Gaeilge Chonnacht (GC), go háraid Gaeilge Chois Fhairrge (GCF), agus Gaeilge an Chaighdeáin Oifigiúil (CO).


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 Post subject: Re: the gods know
PostPosted: Tue 03 Jul 2018 7:12 pm 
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Going with your comment title where you had "gods" in plural.

Tá 'fhios ag na déithe an todhchaí.

The gods know the future.


Whether that is good or bad fortune they're not making it known. :D
How can you say that one is telling your fortune, but then also say that only the gods know? That is contradictory.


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 Post subject: Re: the gods know
PostPosted: Wed 04 Jul 2018 6:57 am 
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Joined: Wed 01 May 2013 5:42 am
Posts: 17
Breandán

Ní labhraíonn mé ach bain úsáid as an chumhacht draíochta ar líne seo.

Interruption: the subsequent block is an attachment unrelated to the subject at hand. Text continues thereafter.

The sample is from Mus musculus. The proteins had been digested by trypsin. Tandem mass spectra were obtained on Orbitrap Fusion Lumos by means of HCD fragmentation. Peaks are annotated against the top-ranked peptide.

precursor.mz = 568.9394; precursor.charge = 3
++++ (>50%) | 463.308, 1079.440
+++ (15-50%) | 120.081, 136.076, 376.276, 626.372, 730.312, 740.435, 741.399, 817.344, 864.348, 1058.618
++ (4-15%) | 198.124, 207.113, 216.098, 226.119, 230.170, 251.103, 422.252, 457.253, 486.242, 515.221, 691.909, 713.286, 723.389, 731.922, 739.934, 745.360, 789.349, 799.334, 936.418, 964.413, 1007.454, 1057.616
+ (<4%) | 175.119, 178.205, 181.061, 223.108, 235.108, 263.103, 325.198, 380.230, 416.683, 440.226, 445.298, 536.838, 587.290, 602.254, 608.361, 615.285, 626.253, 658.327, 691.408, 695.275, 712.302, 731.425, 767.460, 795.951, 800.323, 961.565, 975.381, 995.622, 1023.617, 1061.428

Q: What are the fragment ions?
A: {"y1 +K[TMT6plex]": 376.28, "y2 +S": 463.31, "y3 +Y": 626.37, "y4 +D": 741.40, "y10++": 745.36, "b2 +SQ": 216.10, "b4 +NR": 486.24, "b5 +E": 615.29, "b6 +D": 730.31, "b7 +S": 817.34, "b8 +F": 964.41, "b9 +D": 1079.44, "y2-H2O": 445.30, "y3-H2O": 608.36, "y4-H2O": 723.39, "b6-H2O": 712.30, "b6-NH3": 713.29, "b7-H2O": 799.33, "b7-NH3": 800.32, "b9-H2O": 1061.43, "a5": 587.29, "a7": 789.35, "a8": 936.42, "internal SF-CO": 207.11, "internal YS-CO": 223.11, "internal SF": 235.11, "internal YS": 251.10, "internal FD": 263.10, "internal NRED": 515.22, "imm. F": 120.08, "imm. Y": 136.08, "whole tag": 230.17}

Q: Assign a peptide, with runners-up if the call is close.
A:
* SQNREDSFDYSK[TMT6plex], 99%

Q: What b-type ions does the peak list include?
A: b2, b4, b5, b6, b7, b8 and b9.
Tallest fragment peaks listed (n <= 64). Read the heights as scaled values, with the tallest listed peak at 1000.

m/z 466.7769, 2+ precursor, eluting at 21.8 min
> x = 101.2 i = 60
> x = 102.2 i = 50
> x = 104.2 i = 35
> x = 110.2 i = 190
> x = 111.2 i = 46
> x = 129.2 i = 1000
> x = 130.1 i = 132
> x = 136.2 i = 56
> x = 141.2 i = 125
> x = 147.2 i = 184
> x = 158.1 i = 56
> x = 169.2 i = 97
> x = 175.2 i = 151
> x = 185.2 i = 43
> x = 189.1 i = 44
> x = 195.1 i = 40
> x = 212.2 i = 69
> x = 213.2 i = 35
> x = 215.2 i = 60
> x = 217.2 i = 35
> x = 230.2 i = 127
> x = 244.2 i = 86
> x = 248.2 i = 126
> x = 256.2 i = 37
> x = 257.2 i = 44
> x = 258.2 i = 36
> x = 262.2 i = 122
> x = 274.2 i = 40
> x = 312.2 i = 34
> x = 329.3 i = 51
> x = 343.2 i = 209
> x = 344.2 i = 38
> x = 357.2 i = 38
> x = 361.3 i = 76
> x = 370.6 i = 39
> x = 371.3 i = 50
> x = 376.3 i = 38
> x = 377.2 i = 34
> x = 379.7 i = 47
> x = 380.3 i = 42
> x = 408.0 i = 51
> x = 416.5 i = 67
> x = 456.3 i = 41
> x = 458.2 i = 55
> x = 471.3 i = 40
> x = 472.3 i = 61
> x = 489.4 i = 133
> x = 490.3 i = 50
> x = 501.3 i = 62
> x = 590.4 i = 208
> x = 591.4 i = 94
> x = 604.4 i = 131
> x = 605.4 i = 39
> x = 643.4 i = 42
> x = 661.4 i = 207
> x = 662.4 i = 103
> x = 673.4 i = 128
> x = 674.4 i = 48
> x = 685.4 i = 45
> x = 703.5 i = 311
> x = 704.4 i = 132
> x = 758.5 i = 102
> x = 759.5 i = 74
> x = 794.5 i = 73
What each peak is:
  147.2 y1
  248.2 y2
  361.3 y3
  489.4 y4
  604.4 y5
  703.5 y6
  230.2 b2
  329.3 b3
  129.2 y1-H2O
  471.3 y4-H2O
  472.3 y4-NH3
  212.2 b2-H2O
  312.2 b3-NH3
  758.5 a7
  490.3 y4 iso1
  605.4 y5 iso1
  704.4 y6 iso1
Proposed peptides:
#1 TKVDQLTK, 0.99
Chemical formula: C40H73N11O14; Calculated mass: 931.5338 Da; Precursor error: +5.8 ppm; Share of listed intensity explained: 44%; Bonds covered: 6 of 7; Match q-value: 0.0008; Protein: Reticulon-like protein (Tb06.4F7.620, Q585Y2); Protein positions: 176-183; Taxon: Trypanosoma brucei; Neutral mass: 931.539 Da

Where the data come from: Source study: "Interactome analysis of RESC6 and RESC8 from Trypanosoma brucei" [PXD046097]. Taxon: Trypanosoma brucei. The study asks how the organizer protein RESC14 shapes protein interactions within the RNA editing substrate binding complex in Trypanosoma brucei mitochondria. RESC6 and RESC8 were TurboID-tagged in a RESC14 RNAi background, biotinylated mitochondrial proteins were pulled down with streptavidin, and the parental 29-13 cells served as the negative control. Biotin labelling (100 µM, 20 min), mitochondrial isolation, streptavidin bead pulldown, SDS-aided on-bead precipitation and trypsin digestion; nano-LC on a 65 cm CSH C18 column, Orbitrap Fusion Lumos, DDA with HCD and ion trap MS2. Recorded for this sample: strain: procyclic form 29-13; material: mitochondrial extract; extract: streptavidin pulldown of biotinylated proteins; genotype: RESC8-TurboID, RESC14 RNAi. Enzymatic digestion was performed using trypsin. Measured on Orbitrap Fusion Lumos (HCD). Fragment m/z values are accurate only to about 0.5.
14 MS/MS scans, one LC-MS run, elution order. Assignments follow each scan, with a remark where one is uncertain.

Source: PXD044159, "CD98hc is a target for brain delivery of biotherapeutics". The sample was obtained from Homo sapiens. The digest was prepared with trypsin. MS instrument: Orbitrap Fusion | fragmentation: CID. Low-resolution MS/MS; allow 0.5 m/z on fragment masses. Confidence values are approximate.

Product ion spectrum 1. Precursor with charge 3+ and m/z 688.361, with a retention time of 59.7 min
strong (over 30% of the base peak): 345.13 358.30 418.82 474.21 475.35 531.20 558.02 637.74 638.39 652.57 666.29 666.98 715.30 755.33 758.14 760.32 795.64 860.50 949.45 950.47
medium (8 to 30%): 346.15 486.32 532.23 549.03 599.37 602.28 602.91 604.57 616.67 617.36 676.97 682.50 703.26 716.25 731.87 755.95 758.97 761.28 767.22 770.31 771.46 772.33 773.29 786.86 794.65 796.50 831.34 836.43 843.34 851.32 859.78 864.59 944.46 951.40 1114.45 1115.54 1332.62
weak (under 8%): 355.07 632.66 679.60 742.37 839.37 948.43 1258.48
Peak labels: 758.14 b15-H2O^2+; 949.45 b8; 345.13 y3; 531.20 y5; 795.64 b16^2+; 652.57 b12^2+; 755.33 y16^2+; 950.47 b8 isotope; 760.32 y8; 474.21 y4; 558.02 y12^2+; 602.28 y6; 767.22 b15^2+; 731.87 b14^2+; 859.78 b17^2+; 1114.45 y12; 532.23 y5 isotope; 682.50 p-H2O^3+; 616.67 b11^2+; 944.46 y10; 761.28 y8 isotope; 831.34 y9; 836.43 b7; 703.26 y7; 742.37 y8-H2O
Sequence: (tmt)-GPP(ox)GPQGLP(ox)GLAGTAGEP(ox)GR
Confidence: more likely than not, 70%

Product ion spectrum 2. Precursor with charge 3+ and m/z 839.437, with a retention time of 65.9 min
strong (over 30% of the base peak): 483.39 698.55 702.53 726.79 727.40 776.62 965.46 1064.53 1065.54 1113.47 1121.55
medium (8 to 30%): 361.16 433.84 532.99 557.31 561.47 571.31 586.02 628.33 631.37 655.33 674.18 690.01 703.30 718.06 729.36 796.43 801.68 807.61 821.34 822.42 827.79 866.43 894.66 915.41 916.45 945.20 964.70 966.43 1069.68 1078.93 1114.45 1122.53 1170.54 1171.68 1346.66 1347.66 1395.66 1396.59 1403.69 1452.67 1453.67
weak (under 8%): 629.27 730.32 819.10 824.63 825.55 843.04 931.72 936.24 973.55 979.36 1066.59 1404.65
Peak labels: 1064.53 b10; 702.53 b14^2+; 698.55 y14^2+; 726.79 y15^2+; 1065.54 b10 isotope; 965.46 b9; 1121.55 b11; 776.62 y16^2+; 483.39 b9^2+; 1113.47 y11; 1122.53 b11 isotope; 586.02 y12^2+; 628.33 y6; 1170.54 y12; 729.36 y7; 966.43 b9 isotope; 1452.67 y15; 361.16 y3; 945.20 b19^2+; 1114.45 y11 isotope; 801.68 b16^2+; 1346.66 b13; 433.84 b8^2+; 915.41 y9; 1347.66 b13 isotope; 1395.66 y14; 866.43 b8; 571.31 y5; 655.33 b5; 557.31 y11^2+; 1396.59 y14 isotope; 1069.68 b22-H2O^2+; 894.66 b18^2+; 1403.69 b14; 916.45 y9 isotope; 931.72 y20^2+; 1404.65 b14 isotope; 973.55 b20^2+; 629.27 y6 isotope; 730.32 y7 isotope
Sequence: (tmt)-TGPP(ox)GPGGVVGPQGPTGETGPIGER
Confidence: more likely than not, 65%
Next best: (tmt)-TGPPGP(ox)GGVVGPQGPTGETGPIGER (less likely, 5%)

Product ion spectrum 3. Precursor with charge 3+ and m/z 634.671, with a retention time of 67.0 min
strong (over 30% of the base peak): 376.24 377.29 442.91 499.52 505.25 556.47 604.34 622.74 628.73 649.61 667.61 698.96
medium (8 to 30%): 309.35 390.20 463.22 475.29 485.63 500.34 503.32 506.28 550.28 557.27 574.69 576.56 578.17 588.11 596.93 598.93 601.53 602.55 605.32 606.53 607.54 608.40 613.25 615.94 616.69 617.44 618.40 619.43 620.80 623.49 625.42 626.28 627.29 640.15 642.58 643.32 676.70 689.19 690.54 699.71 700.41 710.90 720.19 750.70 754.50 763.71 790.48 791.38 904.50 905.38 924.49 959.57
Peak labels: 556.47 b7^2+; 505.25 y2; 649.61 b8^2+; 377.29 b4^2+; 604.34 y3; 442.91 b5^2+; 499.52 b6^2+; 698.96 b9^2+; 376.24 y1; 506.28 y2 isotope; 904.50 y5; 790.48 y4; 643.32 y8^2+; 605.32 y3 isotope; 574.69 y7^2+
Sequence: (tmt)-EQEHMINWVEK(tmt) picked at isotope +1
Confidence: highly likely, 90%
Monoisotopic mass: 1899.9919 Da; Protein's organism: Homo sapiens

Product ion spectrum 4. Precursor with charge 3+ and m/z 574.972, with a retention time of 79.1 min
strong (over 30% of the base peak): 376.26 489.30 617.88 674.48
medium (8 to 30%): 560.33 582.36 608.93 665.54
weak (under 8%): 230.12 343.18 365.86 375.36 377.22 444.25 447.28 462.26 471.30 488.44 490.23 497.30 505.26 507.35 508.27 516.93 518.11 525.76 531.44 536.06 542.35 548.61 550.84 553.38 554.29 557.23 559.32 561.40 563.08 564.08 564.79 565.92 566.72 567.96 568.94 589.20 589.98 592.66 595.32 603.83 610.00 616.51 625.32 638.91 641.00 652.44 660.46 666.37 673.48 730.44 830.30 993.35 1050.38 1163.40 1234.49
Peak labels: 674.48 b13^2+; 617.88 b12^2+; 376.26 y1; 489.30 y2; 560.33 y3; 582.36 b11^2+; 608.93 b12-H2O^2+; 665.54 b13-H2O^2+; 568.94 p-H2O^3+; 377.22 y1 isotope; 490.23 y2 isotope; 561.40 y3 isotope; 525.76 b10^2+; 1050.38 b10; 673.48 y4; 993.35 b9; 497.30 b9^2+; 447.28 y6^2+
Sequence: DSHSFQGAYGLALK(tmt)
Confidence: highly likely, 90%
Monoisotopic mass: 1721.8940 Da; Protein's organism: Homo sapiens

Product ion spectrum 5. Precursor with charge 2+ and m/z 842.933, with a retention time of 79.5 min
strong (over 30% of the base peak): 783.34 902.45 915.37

Irish, Old Irish día, Welsh duw, Old Welsh duiu.
The idea of a god and of knowing fate and fortune is in Sanskrit daivavidhi , Old Java Indonesia dewawidhi.
Welsh dewi is the dragon ( from *derk- "to see") , one sense of vidhi " see .know". Welsh duw "god" is the spelling here:

Read more... - Healing Magazine on Alternative and Complementary ...
http://www.theartofhealing.com.au/artist-steve.html
Bida-Ngulu lived in the sky and his greatest gift to men and women when he created them had been a dhuwidi, or living spirit .

There are about 300 Sanskrit-Java loanwords in north Australia and more in the south . But shillelagh is not one of them: "Muruwari tribe - meaning 'to fall (warri) with a fighting club (murru) in one's hand ".

Bríd Mhór
déithe fhios would be excellent if it was 1 word déithefhios . My opening sentence is illogical but so is a talking dragon unless the fortune teller is wearing a convincing costume and has good grammar ...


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 Post subject: Re: the gods know
PostPosted: Wed 04 Jul 2018 7:45 am 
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Joined: Wed 01 May 2013 5:42 am
Posts: 17
draíochta
draíochta ?
I thought Eire had no snakes .